You will probably know that life insurance policies are significantly useful tax planning tools. It’s primarily because the policyholder is eligible for tax benefits under the Income Tax Act of 1961. Even though there are several ways of saving tax, life insurance is regarded as the most effective tax planning instrument.
Today, this article will discuss life insurance tax benefits in major detail. But, before we begin, let us give you a quick overview of the various aspects of life insurance.
Come, let’s get started.
Life Insurance – What is it?
Life insurance is a typical contract between a policy owner and a life insurance company. In fact, a life insurance policy guarantees that the insurer must pay a sum to the beneficiary when the insured person dies. This is basically done in exchange for the premiums paid during the policyholder’s lifetime.
Saving Income Tax with Life Insurance Plans
Whenever you opt for life insurance plans, you can save on taxes under the Income Tax Act of 1961. However, you should also note that you can also get tax benefits at various stages of the policy.
Here, we have elaborated on the benefits that can be acquired at different stages:
Entry Advantage: In the initial stage, you will get tax benefits on your premium under Section 80C (Life Insurance), 80CCC (Pension), and Section 80D (Health).
Earning Benefit: At this stage, your investment in an insurance policy acquires the potential to grow. Thus, it automatically becomes non-taxable, and you can remarkably save on your taxes.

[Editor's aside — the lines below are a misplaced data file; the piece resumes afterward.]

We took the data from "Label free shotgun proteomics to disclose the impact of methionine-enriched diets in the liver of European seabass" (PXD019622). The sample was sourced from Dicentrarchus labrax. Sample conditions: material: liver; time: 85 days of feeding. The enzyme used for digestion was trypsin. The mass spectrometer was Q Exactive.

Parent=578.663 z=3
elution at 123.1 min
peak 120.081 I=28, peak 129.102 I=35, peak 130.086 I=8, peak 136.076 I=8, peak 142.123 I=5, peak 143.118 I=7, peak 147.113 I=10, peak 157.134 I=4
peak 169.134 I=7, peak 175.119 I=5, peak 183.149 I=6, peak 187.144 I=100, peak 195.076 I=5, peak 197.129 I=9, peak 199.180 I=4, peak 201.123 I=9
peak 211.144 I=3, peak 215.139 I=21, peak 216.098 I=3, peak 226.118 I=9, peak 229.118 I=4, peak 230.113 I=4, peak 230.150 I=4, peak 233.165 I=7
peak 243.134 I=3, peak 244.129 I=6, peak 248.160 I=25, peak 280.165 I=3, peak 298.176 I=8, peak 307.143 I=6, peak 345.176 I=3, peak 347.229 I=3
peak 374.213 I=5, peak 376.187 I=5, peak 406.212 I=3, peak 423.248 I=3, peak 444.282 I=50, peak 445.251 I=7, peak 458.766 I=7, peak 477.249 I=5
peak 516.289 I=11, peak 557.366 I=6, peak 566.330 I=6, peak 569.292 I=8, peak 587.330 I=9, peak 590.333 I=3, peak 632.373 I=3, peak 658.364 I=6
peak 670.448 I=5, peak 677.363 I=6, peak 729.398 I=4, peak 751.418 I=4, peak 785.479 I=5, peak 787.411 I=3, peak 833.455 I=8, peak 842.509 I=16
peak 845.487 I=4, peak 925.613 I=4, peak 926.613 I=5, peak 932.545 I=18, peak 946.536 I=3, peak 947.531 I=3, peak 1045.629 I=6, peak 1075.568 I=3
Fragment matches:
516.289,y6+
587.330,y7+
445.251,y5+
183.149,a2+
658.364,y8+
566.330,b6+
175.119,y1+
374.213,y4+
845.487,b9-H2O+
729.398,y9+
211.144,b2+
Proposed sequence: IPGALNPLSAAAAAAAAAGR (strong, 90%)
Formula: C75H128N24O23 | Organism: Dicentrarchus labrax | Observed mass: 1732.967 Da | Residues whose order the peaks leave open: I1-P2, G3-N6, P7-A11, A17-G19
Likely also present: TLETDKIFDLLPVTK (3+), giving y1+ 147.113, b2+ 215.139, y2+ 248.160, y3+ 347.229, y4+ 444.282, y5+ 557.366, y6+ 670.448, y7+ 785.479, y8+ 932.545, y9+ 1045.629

Exclusive Switching Advantage: Here at this stage, you stand an opportunity to switch between debt, equity, and balanced funds. And irrespective of the time you consider these switches, your investment still remains non-taxable.
Exit Benefit: Finally, at the last stage, you will receive a tax-free maturity benefit subject to Section 10(10D) conditions.
What are the Tax Benefits Offered Under the Income Tax Act 1961?
The Income Tax Act of 1961 offers a plethora of tax benefits. Some of the most important ones include the following:
Section 80C: You can claim a deduction from your taxable income because of the premium paid towards life insurance. And this is applicable to the insurance policies you acquire for yourself, your spouse, or your children. In fact, you will also acquire a maximum deduction of up to Rs. 1.5 lakhs.
Section 10(10D): In Section 10(10D), the conditions state that the returns earned from the life insurance policies are tax-free.
Section 10(10A): Under this section, 1/3rd of your payment received under your pension plan during your retirement is tax-free. Please note that this exemption is popularly known as commutation.
Section 80CCC: Here you can get tax benefits on the premium paid up to Rs. 1,50,000 towards the retirement policies or pension. But if you ever consider surrendering the plan, your pension will be taxed according to the existing tax laws.
Section 80D: Under this section, you can acquire remarkable tax benefits on the premium amounts paid. However, the payments must be made in any mode except cash. You can get a tax benefit on the premium amount paid up to Rs. 25,000. But if you are 60 years or more, the limit automatically shoots up to Rs. 50,000.
Section 80CCE: There is an overall deduction limit from the taxable income to get maximum tax benefits. However, the limit is stated at not more than Rs. 1,50,000.
Life insurance works by providing death benefits in exchange for the paid premium amounts. Term life insurance, the most popular life insurance, lasts for not more than 10 to 20 years.
However, permanent life insurance also provides remarkable death benefits but typically lasts a lifetime. This means as long as the premiums are paid, the life insurance will remain applicable. Also, note that you can also get a tax refund from your investment instrument if you ever pay excess tax.